FA Cup Beginners Guide (Football Association Cup)

We’ve written a FA Cup beginners guide to explain how the world’s oldest soccer competition works, and where you can watch the matches on US television and streaming.

Of all the soccer tournaments from all corners of the globe, none are quite as steeped in tradition as the FA Cup.

The knockout tournament was set up in the 1871-72 season of the Football League, making it the oldest association affiliated soccer tournament in the world; the inaugural edition was won by Wanderers and included 15 teams, of which Crystal Palace were one.

It’s uniqueness is based in the diversity of the teams involved, with any side in the top 10 tiers of English soccer eligible to take part and potentially make their way to the final at Wembley Stadium — which is one reason of many why we wanted to write this FA Cup beginners guide for you.

Competition: FA Cup
Founded: 1871

Looking to watch FA Cup matches online from your office, home or on the go? If you live in the USA, there are several options to catch all the action.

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FA Cup Beginners Guide

Previously, winning the competition was a priority for the teams competing and for those who lifted the iconic trophy, a career highlight. However, in recent years the growth of the Premier League and the UEFA Champions League, plus the potential riches on offer in each, have prompted the elite into placing their priorities elsewhere.

SEE MORE: Get your free viewing guide to Fubo Premier, the legal streaming service

Still, the FA Cup appeals to the traditionalist. Although cliches like “romance” and “magic” have grown a little tired, there’s an authenticity to the competition that’s unrivalled. Seeing a Premier League side travel to a inferior opponent and their humble surroundings still quickens pulses among those who follow the beautiful game.

They’re the kind of matches that, given the financial benefits, can keep a lower league side going for years. Plus, the perennial prospect of potential upsets is what ensures the FA Cup remains a big favorite among supporters.

Format

The format of the FA Cup has not deviated too much in its existence. Qualifying rounds were put in place in 1889 for those teams outside the Football League, while those in the top four tiers of hierarchy take their place in the competition proper.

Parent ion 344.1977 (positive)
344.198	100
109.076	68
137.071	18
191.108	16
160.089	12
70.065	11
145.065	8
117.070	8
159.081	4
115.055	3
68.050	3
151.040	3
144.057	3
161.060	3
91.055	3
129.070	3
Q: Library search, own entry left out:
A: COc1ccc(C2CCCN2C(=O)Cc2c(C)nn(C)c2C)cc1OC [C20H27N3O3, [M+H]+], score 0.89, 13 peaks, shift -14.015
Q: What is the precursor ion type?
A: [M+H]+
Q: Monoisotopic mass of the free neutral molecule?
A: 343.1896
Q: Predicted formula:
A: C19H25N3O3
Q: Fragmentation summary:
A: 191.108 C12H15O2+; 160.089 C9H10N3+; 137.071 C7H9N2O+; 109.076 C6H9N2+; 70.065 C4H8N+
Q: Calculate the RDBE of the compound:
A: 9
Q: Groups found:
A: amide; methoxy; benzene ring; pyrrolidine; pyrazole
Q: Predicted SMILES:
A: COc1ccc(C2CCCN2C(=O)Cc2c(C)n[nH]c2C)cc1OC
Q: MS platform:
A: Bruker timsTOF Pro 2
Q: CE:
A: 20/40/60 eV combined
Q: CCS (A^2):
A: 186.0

The 128 teams who make it into Round 1 play off in a straight knockout format. The winner moves into the hat for the next round, where another draw will take place to determine which teams come up against each other; the tournament is not played out in a bracket.

Aside from winning your match outright, there are other ways in which you can progress. Should the two teams be tied after 90 minutes, there will be a replay staged around 10 days later, with the away side getting the chance to host the match.

SEE MORE: Schedule of FA Cup games on US TV and streaming

Previously, as many replays would be played until a winner was determined after 90 minutes, including in the final itself. But now, if the replay is also tied after 90 minutes, then extra-time and a penalty shootout will take place to crown a winner.

The only stages of the competition where there are no replays is in the semi-final and final, both of which are played at Wembley, with a victor always declared on the day.

History

The most successful side in the history of the competition is Arsenal. The Gunners won the competition in 2014 and 2015 to take their overall haul to 12 titles, with Manchester United, following their victory in 2016, just one behind on 11.

No man in history has as many winners medals as Ashley Cole. The full-back won the tournament twice with Arsenal, before moving to rivals Chelsea and triumphing a further four times.

Arsenal’s iconic coach Arsene Wenger is one of two managers to have lifted the trophy six times, with his first win coming in 1998. The only other man to match that total is Aston Villa legend George Ramsay, who sampled six victories between 1887 and 1920 during his time as a coach.

Although plenty of memorable FA Cup moments have come in finals—Ricky Villa’s goal for Tottenham Hotspur against Manchester City in 1981 and Steven Gerrard’s stunning stoppage-time equalizer for Liverpool against West Ham United in 2007 stand out—goals synonymous with the competition have often been as part of upsets in the earlier rounds.

Wimbledon, then in the second tier, famously stung Liverpool in the 1988 final, with Lawrie Sanchez winning it for the “Crazy Gang” after Dave Beasant saved John Aldridge’s penalty.

Non-league Wrexham famously eliminated league champions Arsenal in 1992, with veteran Mickey Thomas scoring a brilliant free-kick in a 2-1 win. Ronnie Radford’s stunning strike for Southern League outfit Hereford Town, who no longer exist, was the catalyst for an upset win over top-flight Newcastle United in 1972.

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